Sustainable Development Goals: an opportunity that must not be missed
As world leaders gather for the UN Sustainable Development Goals Summit, we cannot miss the window for achieving these targets. And across the Goals, the needs of people affected by leprosy must not be ignored.
2023 marks the halfway point for achieving the Sustainable Development Goals. Ambitious and wide ranging, the Goals represent a critical opportunity to create a more just, prosperous, and equal world for all.
But we are off track.
UN estimates suggest that the Covid-19 pandemic reversed four years of work to end poverty. Climate change, persistent conflict, and economic crises continue to undermine progress today.
At current rates of change, 575 million people will still live in extreme poverty in 2030. In 2021, 1.65 billion people across the world needed healthcare for a neglected tropical disease, including leprosy. 2.2 billion people currently lack access to clean drinking water.
The statistics are staggering – the need for action clear.
A momentous target
Sustainable Development Goal Target 3.3: By 2030, end the epidemics of AIDS, tuberculosis, malaria and neglected tropical diseases and combat hepatitis, water-borne diseases and other communicable diseases
SDG 3.3 was a momentous target. Neglected tropical diseases (NTDs), including leprosy, were on the global agenda for the first time in the 21st century. We had an unprecedented opportunity to improve the lives of thousands of people living on the very margins of society, where healthcare was still a luxury.
Since 2015, there has been impressive progress. Because of government commitment to SDG 3.3, thousands of people are living healthier and more prosperous lives.
Our Heal Nepal project, which launched in 2019, was supported by the UK government through its UK Aid Match scheme. Over three years, 1,997 people from remote communities got the cure for leprosy, and 74,822 close contacts of people affected learnt how to spot the early signs of the disease.
Where leprosy was once poorly understood and misdiagnosed, hundreds of government workers can now also identify its symptoms. The headway made to end leprosy in Nepal will be sustained for years to come.
In northern Mozambique, similar gains are being made through our Unconditional Appeal, once again supported by the UK Aid Match scheme. Over 15 months, 1,312 people have got the cure for leprosy amid conflict in Cabo Delgado.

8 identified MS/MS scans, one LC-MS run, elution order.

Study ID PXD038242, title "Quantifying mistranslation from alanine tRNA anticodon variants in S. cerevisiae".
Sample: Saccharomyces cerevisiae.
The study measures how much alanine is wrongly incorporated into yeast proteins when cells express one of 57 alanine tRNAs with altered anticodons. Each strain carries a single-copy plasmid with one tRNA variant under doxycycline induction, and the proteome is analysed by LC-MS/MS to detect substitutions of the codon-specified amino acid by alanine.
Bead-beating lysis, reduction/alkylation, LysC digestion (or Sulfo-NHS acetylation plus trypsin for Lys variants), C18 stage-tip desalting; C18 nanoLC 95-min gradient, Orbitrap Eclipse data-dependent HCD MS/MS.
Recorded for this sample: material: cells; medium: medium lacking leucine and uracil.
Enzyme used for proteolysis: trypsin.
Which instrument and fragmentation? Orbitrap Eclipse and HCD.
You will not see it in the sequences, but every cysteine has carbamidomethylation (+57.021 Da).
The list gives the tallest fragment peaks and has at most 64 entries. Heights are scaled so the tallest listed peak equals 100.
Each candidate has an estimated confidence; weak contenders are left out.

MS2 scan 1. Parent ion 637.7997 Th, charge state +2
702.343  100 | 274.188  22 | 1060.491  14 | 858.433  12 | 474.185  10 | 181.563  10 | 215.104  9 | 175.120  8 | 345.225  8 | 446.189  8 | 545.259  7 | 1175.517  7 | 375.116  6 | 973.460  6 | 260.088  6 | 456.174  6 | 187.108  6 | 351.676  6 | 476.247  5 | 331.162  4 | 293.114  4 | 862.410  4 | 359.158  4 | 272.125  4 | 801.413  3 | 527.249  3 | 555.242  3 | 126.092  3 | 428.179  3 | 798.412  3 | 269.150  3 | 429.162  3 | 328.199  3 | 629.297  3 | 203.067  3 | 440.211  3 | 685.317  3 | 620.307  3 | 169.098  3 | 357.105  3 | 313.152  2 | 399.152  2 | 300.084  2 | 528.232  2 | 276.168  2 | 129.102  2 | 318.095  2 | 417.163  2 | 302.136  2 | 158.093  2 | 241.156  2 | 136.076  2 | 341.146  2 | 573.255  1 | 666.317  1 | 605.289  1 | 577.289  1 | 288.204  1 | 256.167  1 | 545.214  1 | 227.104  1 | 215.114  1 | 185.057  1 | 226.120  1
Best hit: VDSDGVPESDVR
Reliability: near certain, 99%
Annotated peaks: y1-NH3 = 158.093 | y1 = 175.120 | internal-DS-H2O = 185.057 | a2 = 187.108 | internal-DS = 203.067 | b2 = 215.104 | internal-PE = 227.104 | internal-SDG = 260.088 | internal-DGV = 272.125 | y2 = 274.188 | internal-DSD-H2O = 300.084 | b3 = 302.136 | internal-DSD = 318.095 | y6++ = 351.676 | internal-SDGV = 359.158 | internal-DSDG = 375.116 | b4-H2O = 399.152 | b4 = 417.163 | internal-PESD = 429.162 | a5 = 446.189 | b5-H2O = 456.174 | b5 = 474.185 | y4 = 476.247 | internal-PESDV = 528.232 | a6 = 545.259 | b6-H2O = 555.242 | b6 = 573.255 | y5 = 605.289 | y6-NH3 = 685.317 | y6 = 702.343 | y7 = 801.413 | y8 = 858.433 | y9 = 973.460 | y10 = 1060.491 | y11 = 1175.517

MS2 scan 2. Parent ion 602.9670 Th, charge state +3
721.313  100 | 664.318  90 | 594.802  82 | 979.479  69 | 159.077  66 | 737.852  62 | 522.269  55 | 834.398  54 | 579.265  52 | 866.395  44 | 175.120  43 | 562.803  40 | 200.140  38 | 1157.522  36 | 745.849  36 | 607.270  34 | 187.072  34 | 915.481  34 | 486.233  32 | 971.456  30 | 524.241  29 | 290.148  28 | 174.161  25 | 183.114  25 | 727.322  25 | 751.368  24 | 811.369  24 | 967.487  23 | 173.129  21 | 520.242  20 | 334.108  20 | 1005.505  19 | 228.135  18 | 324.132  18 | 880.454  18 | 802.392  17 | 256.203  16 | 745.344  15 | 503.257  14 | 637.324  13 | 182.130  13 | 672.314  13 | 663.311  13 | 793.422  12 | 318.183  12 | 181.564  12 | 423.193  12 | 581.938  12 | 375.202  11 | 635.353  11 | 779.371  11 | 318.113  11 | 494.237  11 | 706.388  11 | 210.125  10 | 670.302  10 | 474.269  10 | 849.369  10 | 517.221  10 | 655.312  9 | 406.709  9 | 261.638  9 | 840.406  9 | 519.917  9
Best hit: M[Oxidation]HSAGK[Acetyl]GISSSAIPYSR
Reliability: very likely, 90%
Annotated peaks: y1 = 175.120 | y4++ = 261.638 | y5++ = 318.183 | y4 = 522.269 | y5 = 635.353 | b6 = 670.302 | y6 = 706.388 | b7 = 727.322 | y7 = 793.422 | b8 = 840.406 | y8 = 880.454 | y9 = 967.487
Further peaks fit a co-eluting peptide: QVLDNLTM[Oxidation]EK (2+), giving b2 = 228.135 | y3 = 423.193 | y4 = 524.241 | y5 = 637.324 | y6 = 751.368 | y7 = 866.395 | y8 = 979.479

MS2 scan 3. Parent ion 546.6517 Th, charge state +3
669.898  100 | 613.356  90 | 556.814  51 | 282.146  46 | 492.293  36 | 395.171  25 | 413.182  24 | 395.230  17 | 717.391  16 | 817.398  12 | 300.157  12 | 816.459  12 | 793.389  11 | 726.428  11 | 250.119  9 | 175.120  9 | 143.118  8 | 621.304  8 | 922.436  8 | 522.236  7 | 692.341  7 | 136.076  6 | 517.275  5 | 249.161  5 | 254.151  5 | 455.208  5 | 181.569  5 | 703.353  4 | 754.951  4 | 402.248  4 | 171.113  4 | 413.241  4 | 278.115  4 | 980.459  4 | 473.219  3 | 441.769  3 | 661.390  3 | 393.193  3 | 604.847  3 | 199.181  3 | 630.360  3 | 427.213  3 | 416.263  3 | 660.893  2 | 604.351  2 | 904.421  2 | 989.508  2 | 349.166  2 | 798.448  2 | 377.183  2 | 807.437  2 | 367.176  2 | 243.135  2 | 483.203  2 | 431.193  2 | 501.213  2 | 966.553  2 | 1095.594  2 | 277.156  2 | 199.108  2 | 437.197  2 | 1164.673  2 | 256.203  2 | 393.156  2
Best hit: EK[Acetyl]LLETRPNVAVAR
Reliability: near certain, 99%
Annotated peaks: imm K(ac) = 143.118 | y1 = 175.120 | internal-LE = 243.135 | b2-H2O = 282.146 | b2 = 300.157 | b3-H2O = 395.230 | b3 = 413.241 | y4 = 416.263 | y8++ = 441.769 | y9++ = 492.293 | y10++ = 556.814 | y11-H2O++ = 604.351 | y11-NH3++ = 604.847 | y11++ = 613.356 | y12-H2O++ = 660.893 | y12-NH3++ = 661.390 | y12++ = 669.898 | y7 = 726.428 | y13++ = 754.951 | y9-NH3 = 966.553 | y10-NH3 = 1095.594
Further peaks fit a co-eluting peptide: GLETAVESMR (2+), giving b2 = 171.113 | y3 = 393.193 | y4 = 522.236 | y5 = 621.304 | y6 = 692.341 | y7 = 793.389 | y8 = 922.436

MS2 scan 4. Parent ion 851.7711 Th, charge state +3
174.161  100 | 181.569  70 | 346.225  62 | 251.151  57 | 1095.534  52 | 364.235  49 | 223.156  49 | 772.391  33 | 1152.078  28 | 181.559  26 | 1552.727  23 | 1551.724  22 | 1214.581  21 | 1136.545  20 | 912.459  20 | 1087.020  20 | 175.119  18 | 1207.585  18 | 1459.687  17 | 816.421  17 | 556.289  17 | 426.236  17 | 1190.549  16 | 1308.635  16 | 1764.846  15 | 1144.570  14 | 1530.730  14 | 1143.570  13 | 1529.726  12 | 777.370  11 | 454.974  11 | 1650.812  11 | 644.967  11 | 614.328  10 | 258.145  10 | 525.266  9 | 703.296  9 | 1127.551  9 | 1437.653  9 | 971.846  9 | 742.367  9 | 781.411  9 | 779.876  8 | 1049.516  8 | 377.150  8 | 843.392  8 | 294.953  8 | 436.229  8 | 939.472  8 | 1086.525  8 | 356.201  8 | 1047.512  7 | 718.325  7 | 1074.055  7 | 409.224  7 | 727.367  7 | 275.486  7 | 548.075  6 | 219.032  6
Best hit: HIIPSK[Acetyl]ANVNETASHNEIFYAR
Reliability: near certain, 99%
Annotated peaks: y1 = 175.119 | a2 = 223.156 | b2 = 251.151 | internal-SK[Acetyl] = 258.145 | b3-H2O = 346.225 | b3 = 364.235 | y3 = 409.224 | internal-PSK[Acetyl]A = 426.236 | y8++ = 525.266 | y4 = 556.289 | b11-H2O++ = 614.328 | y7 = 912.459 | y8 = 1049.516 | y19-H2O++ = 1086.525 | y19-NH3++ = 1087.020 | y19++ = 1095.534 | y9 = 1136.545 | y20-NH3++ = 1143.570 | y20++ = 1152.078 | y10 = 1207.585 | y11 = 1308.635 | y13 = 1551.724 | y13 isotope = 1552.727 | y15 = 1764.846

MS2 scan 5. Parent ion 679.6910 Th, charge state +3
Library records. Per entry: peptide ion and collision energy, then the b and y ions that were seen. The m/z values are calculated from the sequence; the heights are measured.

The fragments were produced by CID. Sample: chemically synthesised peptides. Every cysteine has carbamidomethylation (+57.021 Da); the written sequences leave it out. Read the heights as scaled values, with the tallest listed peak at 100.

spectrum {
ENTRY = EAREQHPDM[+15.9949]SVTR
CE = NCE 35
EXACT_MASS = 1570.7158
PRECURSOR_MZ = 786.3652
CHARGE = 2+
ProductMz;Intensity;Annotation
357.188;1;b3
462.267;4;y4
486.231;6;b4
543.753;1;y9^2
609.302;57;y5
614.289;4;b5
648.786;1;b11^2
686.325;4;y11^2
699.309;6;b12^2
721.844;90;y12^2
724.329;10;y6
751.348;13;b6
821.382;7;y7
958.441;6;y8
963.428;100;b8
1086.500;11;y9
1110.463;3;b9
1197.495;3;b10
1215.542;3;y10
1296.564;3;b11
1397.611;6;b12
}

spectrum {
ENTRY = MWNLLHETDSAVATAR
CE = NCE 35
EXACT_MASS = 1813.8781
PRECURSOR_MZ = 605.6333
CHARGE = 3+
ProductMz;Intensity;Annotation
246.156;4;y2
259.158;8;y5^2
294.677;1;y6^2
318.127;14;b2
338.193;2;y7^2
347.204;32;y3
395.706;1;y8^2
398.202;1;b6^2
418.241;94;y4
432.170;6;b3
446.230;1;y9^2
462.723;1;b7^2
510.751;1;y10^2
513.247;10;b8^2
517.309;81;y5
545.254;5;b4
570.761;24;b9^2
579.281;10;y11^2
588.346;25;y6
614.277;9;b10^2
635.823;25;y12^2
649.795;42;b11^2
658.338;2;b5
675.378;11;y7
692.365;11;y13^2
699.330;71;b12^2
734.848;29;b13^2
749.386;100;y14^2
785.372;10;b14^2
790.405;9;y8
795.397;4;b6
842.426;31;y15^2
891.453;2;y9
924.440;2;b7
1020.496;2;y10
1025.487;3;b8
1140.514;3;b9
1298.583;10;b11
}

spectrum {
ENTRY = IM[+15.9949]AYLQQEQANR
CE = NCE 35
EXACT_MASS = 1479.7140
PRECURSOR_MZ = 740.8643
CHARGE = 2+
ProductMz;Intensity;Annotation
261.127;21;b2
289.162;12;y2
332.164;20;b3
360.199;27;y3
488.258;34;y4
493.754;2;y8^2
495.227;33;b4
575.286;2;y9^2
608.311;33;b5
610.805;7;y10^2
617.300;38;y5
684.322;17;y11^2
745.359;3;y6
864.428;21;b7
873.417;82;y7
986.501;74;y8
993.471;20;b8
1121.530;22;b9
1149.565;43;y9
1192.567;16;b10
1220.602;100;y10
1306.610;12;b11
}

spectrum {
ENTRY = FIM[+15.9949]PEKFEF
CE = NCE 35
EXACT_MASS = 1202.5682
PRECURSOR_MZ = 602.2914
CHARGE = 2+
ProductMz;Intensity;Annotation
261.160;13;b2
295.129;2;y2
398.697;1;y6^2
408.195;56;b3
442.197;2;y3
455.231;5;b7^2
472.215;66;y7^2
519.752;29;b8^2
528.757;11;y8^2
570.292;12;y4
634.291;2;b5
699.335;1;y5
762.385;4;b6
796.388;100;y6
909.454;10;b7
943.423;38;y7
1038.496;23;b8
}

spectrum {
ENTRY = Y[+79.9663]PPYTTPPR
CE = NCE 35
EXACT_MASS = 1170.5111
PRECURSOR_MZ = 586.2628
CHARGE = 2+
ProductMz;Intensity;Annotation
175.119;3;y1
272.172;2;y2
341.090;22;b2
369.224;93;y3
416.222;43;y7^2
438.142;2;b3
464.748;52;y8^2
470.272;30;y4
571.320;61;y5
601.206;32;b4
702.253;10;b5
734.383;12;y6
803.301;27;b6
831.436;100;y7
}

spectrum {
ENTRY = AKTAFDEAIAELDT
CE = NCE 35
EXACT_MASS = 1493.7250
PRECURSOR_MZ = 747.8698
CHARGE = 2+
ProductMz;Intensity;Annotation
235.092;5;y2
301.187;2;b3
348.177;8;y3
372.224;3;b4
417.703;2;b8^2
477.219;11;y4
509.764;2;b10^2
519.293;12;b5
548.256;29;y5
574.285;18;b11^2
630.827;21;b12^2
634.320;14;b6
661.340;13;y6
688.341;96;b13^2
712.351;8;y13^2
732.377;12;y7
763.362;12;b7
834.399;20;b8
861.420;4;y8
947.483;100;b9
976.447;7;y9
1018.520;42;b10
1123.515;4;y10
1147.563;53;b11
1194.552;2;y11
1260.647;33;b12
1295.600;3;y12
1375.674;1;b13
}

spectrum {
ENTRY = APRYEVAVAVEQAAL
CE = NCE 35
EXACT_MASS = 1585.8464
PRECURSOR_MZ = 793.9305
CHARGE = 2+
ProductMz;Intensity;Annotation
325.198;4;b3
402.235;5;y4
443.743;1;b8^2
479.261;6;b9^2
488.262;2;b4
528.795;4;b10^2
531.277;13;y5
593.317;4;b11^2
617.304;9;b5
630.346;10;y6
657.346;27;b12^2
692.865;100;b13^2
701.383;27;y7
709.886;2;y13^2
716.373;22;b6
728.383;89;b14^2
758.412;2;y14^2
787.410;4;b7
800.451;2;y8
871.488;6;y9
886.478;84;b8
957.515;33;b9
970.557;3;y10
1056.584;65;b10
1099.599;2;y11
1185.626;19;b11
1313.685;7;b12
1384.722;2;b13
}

Investment in SDG 3 has helped to achieve other SDGs too. Many families in Cabo Delgado rely on subsistence farming for food and livelihoods, and are vulnerable to the ever encroaching impacts of climate change. People are learning climate resilient farming methods (SDG 13.1: Strengthen resilience to climate-resilient hazards), and how they can market surplus produce to lift themselves out of poverty (SDG 1: end poverty).
Global action on leprosy must continue
Commitment to the SDGs is transforming lives and communities. But more action is needed.
For each person affected by leprosy that gets the cure, estimates suggest that 19 people go without treatment. Living long distances from health clinics, where health workers often don’t have the expertise to diagnose or treat leprosy, many people are in danger of being completely missed by health systems.
Without access to early diagnosis and treatment, people will experience needless pain and permanent disability. The need for healthcare goes beyond antibiotics too. Follow-up physiotherapy, surgery, and mental health support are still too far out of reach for many that urgently need them.
And leprosy isn’t just a health issue. Persistent stigma, driven by misconceptions and the belief that leprosy is a curse, deprives people of clean water and work. Children are often excluded from school and pathways out of poverty. Women often face greater stigma than men, and people affected by leprosy are still kept out of places of power and decision-making.
Achieving the Sustainable Development Goals
The SDGs are an incredible opportunity for cooperation to create a more just and prosperous world. As a global community, we must not miss our chance to achieve them.
To tackle NTDs and improve the health of some of the world’s most vulnerable people, work to find and cure people affected by leprosy must be scaled up. Leprosy care must be brought closer to the communities that need them.
To end poverty and hunger, and achieve gender equality, people affected by leprosy must not be forgotten.
To achieve greater disability inclusion, and reduce social inequalities, people affected by leprosy must be heard.
We look forward to seeing continued commitment to the SDGs. With global investment and action, we can build a world where leprosy no longer devastates the lives of some of the world’s most vulnerable people.